"We're really at the dawn of a new era in space exploration, and one where there's a much bigger role for commercial space companies," Mr Musk said.

"I think perhaps there's some parallels to the internet in the mid-90s where the internet was created as a government endeavour but then the introduction of commercial companies really accelerated the growth of the internet."

SpaceX launch behind a shuttle model Out with the old: Since the retirement of the shuttles last year, the US has relied on other ISS partners for cargo and crew transport

Tuesday's Falcon launch was also notable for the small and rather unusual payload that piggy-backed the ride to orbit.

This was a container holding the cremated remains of more than 300 space enthusiasts, among them the late Star Trek actor James "Scotty" Doohan.

The ashes had been placed in the Falcon's discarded second stage.

They will continue to circle the planet for about a year before falling back to Earth and vaporizing. and follow me on Twitter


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  • rate this

    Comment number 210.

    I would rather money be spent on space exploration which might eventually help the human race. It's far better than wasting it on weapons to fight wars that 99% of people don't want. I hope every goes well with this mission.

  • rate this

    Comment number 209.

    "There is no internationally recognized title for a a country or confederation called the "United States of Europe"."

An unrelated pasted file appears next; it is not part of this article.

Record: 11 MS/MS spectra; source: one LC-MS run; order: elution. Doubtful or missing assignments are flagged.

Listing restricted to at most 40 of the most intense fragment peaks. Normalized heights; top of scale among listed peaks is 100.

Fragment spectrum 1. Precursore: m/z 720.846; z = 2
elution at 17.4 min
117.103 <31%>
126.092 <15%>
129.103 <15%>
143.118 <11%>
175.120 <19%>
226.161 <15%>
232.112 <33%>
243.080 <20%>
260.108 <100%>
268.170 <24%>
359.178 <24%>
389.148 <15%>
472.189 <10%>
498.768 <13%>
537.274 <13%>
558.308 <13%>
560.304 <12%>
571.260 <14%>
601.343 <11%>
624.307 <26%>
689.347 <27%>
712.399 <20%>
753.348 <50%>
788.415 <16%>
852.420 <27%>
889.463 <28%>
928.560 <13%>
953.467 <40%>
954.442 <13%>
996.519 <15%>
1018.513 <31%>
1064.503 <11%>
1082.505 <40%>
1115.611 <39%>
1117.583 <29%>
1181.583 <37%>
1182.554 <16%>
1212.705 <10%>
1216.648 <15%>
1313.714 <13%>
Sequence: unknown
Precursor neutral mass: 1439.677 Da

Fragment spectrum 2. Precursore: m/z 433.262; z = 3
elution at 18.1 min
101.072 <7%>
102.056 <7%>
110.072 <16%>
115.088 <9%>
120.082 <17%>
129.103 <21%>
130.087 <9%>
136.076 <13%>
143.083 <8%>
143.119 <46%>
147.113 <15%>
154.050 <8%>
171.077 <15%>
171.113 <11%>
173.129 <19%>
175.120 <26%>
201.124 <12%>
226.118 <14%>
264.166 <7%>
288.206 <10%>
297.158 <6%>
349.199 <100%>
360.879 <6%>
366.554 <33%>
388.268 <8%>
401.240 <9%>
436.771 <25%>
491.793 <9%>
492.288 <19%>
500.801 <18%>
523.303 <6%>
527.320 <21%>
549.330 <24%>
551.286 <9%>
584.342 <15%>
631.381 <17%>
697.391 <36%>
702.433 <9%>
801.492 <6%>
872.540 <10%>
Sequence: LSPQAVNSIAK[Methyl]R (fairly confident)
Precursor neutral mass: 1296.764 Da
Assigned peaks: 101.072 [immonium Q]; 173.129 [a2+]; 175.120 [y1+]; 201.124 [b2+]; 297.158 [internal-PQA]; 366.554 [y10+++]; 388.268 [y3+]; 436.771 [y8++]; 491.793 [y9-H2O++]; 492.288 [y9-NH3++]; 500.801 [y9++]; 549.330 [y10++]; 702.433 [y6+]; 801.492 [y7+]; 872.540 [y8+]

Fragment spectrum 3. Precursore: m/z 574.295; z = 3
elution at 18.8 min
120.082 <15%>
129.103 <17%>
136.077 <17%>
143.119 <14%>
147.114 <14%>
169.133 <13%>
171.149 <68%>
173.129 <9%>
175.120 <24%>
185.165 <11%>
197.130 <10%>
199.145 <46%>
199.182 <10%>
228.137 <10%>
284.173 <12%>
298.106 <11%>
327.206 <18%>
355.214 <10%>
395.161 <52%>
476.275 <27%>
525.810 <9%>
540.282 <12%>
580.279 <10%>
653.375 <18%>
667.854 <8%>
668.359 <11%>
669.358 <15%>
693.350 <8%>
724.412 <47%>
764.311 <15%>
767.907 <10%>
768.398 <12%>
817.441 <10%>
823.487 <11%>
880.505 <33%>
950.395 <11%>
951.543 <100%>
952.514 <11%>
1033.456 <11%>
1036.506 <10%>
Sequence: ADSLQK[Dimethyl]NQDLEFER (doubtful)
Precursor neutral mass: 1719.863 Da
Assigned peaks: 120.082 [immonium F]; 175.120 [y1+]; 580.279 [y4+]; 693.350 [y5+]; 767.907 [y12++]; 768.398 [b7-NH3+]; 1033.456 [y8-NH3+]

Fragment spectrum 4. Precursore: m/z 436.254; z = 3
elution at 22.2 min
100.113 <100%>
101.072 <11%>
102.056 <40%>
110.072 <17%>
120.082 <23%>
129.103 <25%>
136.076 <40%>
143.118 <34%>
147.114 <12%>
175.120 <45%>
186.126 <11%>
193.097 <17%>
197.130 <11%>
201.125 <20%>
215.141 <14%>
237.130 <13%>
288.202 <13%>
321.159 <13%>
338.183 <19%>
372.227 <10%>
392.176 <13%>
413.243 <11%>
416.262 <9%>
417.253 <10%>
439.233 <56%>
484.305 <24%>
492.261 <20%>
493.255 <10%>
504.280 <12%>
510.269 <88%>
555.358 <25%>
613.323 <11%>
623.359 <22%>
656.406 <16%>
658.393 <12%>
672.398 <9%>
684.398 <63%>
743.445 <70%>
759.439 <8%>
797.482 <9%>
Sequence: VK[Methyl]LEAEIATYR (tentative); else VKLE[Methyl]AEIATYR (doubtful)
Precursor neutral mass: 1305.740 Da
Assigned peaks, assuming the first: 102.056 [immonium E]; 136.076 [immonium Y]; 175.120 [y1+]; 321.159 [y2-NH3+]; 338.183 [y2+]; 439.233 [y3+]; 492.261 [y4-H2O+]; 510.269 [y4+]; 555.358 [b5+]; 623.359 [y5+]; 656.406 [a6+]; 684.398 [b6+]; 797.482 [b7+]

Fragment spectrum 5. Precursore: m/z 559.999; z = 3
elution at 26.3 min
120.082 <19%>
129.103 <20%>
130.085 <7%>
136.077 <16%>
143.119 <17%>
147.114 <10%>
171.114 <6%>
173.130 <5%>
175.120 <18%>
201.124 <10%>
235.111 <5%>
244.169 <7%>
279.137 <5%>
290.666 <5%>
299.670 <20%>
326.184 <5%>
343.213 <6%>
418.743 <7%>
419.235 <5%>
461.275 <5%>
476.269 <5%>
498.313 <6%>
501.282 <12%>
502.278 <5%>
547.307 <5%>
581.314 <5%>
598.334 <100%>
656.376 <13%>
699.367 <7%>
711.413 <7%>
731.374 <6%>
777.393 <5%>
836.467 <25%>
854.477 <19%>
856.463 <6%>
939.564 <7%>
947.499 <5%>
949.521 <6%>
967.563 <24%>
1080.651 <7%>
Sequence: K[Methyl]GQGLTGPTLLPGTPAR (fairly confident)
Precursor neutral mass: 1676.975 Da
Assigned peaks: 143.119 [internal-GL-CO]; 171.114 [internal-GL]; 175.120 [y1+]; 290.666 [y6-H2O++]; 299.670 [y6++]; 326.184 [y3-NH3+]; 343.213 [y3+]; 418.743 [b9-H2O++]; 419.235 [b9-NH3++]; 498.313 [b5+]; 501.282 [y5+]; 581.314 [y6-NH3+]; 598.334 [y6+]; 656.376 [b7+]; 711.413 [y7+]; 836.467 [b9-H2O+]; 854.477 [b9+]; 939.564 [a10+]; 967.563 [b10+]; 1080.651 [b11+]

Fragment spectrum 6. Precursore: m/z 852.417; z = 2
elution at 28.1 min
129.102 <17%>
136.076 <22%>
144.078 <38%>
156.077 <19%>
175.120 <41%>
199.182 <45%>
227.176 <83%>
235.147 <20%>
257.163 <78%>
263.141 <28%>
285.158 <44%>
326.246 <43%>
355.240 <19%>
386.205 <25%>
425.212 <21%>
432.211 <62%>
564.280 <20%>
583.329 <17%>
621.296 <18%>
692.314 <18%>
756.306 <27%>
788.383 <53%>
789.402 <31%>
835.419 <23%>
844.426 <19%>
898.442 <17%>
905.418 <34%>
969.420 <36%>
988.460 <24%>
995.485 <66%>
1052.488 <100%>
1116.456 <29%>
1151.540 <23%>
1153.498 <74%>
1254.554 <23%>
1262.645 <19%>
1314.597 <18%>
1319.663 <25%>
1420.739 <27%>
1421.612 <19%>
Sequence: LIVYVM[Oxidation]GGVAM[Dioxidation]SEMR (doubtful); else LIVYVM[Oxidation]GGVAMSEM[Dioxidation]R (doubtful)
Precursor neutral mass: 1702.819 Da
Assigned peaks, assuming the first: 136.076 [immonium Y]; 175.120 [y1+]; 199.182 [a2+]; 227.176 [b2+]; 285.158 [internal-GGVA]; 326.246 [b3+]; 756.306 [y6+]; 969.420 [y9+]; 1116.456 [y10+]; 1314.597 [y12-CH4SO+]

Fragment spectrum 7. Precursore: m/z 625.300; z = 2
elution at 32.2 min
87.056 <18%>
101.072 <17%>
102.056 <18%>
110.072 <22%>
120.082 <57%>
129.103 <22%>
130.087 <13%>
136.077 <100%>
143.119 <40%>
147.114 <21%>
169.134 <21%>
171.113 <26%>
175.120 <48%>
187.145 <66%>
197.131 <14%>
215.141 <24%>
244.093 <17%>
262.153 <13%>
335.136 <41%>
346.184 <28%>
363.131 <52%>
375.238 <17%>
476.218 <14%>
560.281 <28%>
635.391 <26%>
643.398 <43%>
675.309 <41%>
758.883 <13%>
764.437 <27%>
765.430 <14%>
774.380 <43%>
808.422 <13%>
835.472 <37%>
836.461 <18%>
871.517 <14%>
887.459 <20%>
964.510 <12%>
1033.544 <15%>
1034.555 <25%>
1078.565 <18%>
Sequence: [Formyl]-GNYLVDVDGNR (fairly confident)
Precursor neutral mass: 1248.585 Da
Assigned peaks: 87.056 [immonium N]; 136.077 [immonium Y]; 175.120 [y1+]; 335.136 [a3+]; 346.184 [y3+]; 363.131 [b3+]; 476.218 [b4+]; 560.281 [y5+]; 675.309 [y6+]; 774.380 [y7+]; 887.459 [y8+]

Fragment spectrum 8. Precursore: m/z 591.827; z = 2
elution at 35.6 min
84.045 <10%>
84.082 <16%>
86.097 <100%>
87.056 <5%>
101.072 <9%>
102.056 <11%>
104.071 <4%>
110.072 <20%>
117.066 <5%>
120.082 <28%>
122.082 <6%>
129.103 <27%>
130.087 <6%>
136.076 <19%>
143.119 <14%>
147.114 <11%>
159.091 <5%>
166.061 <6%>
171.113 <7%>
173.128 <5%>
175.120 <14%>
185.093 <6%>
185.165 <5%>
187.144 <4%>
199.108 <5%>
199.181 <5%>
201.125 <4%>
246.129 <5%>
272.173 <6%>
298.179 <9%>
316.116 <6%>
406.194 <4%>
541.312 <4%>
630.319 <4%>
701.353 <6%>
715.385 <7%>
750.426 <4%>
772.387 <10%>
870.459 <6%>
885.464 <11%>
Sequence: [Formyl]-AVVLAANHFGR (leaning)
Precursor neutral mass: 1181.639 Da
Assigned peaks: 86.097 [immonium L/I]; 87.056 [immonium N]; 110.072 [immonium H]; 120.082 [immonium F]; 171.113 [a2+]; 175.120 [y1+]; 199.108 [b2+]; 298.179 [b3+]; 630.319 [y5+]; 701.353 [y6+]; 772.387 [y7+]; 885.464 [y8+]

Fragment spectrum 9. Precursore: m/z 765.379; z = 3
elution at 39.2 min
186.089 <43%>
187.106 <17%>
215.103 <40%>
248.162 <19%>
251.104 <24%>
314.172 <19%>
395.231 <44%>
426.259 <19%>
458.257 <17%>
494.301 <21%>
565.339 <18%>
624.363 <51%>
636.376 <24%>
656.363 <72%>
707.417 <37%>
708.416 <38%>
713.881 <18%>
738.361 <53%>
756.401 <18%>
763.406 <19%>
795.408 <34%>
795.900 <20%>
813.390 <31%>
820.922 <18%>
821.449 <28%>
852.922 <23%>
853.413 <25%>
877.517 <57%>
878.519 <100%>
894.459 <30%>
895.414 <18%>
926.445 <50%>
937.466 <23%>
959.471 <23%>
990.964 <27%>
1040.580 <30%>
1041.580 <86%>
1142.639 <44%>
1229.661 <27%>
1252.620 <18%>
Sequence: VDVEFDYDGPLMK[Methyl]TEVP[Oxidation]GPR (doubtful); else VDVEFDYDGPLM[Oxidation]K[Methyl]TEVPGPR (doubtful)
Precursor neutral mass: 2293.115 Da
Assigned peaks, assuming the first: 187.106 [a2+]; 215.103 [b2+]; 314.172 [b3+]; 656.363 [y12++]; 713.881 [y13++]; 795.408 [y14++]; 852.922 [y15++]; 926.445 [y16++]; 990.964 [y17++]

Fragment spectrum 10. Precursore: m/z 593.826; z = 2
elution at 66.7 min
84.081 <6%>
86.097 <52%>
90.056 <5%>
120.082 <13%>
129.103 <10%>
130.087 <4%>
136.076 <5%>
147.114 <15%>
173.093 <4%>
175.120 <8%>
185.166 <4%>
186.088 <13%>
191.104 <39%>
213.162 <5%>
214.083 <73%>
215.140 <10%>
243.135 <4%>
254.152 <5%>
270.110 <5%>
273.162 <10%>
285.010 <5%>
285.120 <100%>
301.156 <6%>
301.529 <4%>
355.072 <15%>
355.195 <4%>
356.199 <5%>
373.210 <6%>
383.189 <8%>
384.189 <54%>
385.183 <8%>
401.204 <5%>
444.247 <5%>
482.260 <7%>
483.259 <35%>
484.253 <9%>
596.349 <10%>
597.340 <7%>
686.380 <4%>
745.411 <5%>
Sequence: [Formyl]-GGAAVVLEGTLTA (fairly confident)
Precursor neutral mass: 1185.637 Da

True. But tell that to such megalomaniacs like Giscard d'Estaing or
    Jose Manuel Barroso. Who know better.

    162.The Realist
    As far as commercialisation, Europe very far ahead. We have companies building rockets for commercial customers.

    Japan launches others' sats. And?

  • rate this

    Comment number 208.

    36.david c

    Problems of people dying of starvation / thirst are generally caused by corrupt governments stealing money meant for their people and using it to line their own pockets. Millions of $ in international aid has been sent to these countries for years with little improvement seen.
    You're attacking the wrong target - cutting back on space exploration won't help them.

  • rate this

    Comment number 207.

    I am considering the legal framework that should regulate the uni/multi modal transportation of goods in outer space. The use of outer space for commercial purposes will bring legal consequences. The law which exists at present under which contracts for the transportation of goods is complex but does not deal with outer space. This will need regulation on an international basis.

  • rate this

    Comment number 206.

    Did he say 225 m/s? THAT IS FAST!

    I still believe the European strategy for launching satellites will be superior. There is no point going commercial unless they find more efficient ways of doing it, and currently it is no more efficient...

  • rate this

    Comment number 205.

    Magic... and it's captured my students' imaginations. I walked into class an hour ago and one said "I've been watching history being made!"

  • rate this

    Comment number 204.

    AllenT2 :

    I'm sure you and the BBC enjoy the idea of America breaking apart.

    Especially from EZ, after the latest NATO meeting in Chicago.

  • rate this

    Comment number 203.

    This comment has been referred for further consideration.

    Ho. Ho. Ho.